This is, after all, the self-confessed reality-show junkie who confessed in a recent Vogue interview that on the night of her 25th birthday party, friends surprised her with a visit from reality queen Kris Jenner, who presented her with a cake inscribed, ‘Happy Birthday, you piece of shit!’ The only time she seems tongue-tied is when asked about her relationship status, after a four-year stint with X-Men: First Class co-star Nicholas Hoult and a year with Coldplay singer Chris Martin before their breakup earlier this year. “Next!” Lawrence says in a no-nonsense voice, pausing as she decides if she’ll continue that thought. For one thing, Mangano’s childhood is not that interesting for a film, despite some flashbacks to her as a youngster (when she is played by 10-year-old Isabella Cramp, who does actually look like we imagine Lawrence could have at the same age). A satire on the acquisitiveness of the public? (Here, QVC foists unnecessary things on gullible viewers who could better save their money.) Russell doesn’t seem to know. And, of course, the grave ending would be a lie: Mangano is very much alive at the age of 59, still inventing, still pitching products, still a superstar of the American home shopping universe. There’s the Clothes It All luggage system, essentially a rolling suitcase with a removable garment bag, and the Super Chic vacuum, which releases fragrance into the air.

If I even casually say something to a reporter, that quote haunts me for the rest of my life,” she says, “so I am never, ever, ever talking about boys again!” I don’t think any of us brought enough tissues!” A good portion of the film was shot last winter in Boston, and though the always-busy Mangano was twice scheduled to visit the set, snowstorms made travel impossible. He has mixed genres successfully before, as in the anti-war comedy-drama “Three Kings,” but the blender often grinds to a halt in “Joy.” Just as we’re getting used to the realism of Mangano’s fight for respect, Russell photographs Rossellini as if she were a gargoyle.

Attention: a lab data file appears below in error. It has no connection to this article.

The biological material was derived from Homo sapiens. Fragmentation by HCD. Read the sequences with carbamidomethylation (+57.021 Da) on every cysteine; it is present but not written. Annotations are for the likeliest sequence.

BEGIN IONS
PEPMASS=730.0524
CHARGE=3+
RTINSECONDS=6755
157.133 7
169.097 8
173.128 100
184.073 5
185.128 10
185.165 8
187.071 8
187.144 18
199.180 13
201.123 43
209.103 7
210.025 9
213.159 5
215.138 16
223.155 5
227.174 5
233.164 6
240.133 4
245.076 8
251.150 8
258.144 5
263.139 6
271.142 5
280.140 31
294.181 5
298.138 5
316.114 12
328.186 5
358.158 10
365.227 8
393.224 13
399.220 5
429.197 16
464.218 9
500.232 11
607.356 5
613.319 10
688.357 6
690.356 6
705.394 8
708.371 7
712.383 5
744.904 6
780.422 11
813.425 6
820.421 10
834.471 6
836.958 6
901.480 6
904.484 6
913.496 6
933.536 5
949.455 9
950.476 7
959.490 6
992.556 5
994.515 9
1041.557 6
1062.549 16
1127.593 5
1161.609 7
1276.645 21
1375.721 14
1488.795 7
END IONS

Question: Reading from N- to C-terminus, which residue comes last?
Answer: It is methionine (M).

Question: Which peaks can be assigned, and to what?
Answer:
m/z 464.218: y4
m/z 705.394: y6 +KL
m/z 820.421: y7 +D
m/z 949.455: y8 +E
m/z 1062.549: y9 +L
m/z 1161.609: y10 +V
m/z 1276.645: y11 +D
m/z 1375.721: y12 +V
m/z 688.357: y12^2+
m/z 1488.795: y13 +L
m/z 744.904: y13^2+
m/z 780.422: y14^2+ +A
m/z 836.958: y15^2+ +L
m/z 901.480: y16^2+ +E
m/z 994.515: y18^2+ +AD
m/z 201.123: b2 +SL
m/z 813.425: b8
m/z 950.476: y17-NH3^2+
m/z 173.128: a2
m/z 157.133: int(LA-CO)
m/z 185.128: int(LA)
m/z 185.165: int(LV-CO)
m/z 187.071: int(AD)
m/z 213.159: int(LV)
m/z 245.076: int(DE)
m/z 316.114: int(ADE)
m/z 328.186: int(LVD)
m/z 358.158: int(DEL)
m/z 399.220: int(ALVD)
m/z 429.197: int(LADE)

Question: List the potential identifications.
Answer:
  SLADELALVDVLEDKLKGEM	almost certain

One of her creations, the thin and velvet-covered Huggable Hanger, remains a bestseller for HSN, at more than 300 million sold, and was endorsed by Oprah Winfrey. Yet in “Silver Linings Playbook,” Cooper, De Niro and Russell all supported her with fine work; here they lay back and make the movie a one-ring circus where she has to be acrobat, bareback rider and clown.

He had a presence all of his own.” At one point, Miranne says, “Jennifer grabbed Joy’s hand and said to David, ‘Look at the nails, a French manicure.’ ” (That manicure is a Mangano signature.) Lawrence revealed that in studying for her part as Joy, she watched recordings of the inventor’s early pitches on HSN, including ones for “Huggable Hangers” and found her so compelling that she wanted to buy them on the spot. There is something special when creative people get together.” Mangano’s take on Lawrence? “She’s beyond her years, so brilliant, hysterical and so talented.

Critically, Russell’s sense of wonder and beauty turns elegiac moments — especially when Joy Mangano becomes fully realized as a woman and as a business executive — into scenes of great beauty. Lawrence recently said on “The Tonight Show With Jimmy Fallon” that the movie was “half Joy Mangano’s story and half [Russell’s] imagination and other powerful, strong women who inspired him.” The director mined much of his Mangano material by phone.

The cast includes Edgar Ramirez, Diane Ladd, Virginia Madsen, Isabella Rossellini, Susan Lucci (in a mock TV soap opera that gives Joy some of its silliness) and even Melissa Rivers as her late mother Joan Rivers. There’s no situation Joy cannot overcome or circumvent.” At a Newsday photo shoot at Mangano’s luxurious but serene 42,000-square-foot mansion on 11 acres in St. As for parting advice for the ambitious? “If this movie inspires even just one more person to believe in themselves and to go after their dreams, then it’s made a very special impact in this world.